Torsion dystonia, previously called dystonia musculorum deformans or DMD, is a rare, generalized dystonia that may be inherited, usually begins in childhood, and becomes progressively worse. It can leave individuals seriously disabled and confined to a wheelchair. Genetic studies have revealed an underlying cause in many patients - a mutation in a gene named DYT1 - and it has been discovered that this gene is related not only to generalized dystonia, but also to some forms of focal dystonia. Note, however, that most dystonia, of any type, is not due to this gene and has an unknown cause.
A collaborative discovery involving Kansas State University researchers may lead to the first universal treatment for dystonia, a neurological disorder that affects nearly half a million Americans.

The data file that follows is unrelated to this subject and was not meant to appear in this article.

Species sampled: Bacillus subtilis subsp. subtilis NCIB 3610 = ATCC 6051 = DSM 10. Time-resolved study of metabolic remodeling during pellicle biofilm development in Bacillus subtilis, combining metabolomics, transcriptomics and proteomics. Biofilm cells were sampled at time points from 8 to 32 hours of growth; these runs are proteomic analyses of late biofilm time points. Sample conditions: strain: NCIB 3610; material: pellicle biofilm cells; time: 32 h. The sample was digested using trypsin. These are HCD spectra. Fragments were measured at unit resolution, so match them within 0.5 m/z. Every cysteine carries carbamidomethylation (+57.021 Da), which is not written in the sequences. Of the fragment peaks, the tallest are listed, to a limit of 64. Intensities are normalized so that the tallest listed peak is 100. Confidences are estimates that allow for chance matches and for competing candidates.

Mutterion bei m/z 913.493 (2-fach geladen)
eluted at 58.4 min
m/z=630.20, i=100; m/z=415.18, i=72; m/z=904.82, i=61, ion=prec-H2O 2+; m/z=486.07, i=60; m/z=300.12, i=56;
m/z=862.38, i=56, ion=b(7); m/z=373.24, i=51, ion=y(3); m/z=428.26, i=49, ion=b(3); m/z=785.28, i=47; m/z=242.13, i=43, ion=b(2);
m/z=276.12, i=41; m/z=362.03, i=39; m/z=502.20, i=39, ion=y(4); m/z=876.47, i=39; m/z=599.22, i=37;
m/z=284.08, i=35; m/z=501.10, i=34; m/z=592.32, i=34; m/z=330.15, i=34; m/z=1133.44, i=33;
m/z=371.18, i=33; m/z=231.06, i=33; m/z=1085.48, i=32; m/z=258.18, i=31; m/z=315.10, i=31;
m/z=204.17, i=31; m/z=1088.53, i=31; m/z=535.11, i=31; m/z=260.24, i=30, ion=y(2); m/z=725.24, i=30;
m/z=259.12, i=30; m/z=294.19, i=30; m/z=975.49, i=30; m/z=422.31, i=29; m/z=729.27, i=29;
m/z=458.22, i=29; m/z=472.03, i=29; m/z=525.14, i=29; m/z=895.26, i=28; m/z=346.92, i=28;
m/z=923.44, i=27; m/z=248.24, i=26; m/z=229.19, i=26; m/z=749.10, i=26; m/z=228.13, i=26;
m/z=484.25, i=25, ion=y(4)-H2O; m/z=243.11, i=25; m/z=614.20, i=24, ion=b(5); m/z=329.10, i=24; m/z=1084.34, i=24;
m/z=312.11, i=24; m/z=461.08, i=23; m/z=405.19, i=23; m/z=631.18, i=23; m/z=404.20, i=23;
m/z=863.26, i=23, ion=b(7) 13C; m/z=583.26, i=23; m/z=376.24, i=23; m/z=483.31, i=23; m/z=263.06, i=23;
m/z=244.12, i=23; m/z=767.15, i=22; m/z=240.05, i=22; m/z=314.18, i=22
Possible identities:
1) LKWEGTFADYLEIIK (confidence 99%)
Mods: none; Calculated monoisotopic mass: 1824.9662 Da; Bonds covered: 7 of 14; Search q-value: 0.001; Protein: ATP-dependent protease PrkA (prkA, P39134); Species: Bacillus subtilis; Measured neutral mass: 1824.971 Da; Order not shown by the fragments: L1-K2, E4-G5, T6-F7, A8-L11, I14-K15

Discovery of an antibiotic's capacity to improve cell function in laboratory tests is providing movement disorder researchers with leads to more desirable molecules with potentially similar traits, according to University of Alabama scientists co-authoring a paper publishing March 10 in the journal Disease Models & Mechanisms.
A Mount Sinai Medical Center study has found that lower frequency deep brain stimulation in young patients with primary torsion dystonia is as effective as higher frequency stimulation, which has been commonly used.
The findings also may lead to an improved understanding of a disorder called early-onset torsion dystonia.